“Street checks make Black folks feel as if we’re criminals.”

MacLean wasn’t just speaking on behalf of her clients and community. She’s been stopped by police, herself. She says when you see red and blue lights in your rearview, it’s like having a panic attack.

“As someone who has been pulled over…because of someone being curious about where I was going…those spiritual wounds, psychological wounds engender mistrust.”

Marcus James listened carefully from the back of the room, by the door. He’s worked at the north end branch for more than 20 years. He was also involved in community consultations during the Kirk Johnson inquiry, and helped develop recommendations for the police back in 2003.

“Why haven’t they been implemented?” James asked chief Blais once questions from the public were opened up. “On three occasions I’ve been arrested coming out, locking up after events such as this. I’ll do the same tonight, and there’s a good chance I’ll be arrested. For locking up the north branch library.

“Kids who I mentor in the library have witnessed me being detained, by officers who I have provided diversity training for,” said James. “What can we do to repair that? If the solution doesn’t look like me, it’s not gonna work.”

At the moment, Halifax Regional Police have made no commitments in policy or programming to address the data or the resultant unrest, though Blais stressed the department is committed to a continuing “conversation.” The chief recommended anyone with concerns about street checks could file a formal complaint with HRP.


Correction: An earlier version of this story reported that Rickcola Brinton worked for Dalhousie Legal Aid, not Nova Scotia Legal Aid. The text has been updated and The Coast apologizes for the error.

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Wednesday, March 15, 2017

Police accidentally release social media passwords to The Coast

HRP unaware the private information was given out until we noticed and told them about it.

Posted By on Wed, Mar 15, 2017 at 4:49 PM

The Coast wrote none of these tweets, but we could have.

It took several months of trying and a Freedom of Information request to get ahold of the police department’s Drug Exhibit Audit last year. Far easier than obtaining that public report was gaining access to the department’s private social media passwords, which Halifax Regional Police mistakenly and unknowingly released to The Coast.

Two weeks ago, communications advisor Cindy Bayers emailed us a copy of the police department’s Social Media Monitoring Manual as part of her response to questions about HRP's tweeting habits. The 15-page document contains basic rules on grammar and tone as well as guidelines for comment moderation.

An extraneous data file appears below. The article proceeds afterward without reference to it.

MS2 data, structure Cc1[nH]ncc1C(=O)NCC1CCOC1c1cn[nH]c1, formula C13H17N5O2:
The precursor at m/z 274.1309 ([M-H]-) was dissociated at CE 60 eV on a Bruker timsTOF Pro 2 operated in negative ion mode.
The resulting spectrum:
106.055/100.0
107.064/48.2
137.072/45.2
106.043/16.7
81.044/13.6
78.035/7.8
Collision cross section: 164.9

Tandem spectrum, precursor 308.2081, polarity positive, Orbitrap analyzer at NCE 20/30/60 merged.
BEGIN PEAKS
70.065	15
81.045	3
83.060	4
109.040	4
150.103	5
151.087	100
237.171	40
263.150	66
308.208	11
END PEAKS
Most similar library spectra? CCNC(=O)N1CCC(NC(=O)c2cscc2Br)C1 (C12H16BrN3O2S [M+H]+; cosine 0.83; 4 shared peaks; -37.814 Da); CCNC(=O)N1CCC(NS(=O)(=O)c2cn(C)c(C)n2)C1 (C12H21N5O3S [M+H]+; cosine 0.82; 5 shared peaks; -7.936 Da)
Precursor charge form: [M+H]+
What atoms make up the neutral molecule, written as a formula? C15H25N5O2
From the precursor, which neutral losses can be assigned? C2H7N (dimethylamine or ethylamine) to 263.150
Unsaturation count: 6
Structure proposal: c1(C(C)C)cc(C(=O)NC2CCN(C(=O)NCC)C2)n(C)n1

It also includes step-by-step instructions for using HRP’s Facebook, Twitter, Photobucket and Hootsuite accounts, along with the corresponding usernames and passwords. The department was not aware of the mistake until The Coast contacted Halifax Police about it earlier this week.

“It was an error to not redact the passwords prior to the manual being sent to you,” emails Bayers. “In future, our documents will be vetted by our FOIPOP office prior to sending.”

The information was accurate at the time of the manual’s publication in February 2016, but Bayers says only two passwords hadn’t been changed since that time.

One of the still-active logins was for HRP’s Hootsuite account, which provides full access to all of the department’s Twitter accounts. The other was the email and password used to access the admin page where press releases are created and published.

It’s “potentially a serious screw-up,” says David Fraser, a privacy and technology lawyer with McInnes Cooper.

“[The Coast] is trustworthy, I presume, but credentials like that could be used for some pretty mischievous purposes,” he says. “There’s a lot of power in those passwords.”

The unsecured entry points have since had their passwords reset.

Fraser says he's glad to hear the police are using a combination of letters, numbers and symbols in their social media passwords, but he’s less impressed the login details weren’t being regularly changed and were so casually documented.

“Login credentials should never be stored in a manner where they’re even potentially widely accessible like that,” he says. “I think, kind of, just basic information security practices says that should be the case.”

According to Bayers, the department had already been having earnest discussions over the last few weeks about a new “password strategy” for its social media, which when implemented will begin changing the login info every month.

The Social Media Monitoring Manual is used by the public relations unit to help train HRP staff tasked with monitoring police social media accounts. You can read the full document below. To the best of Bayers’ knowledge, it hasn’t been shared with any other members of the public or media.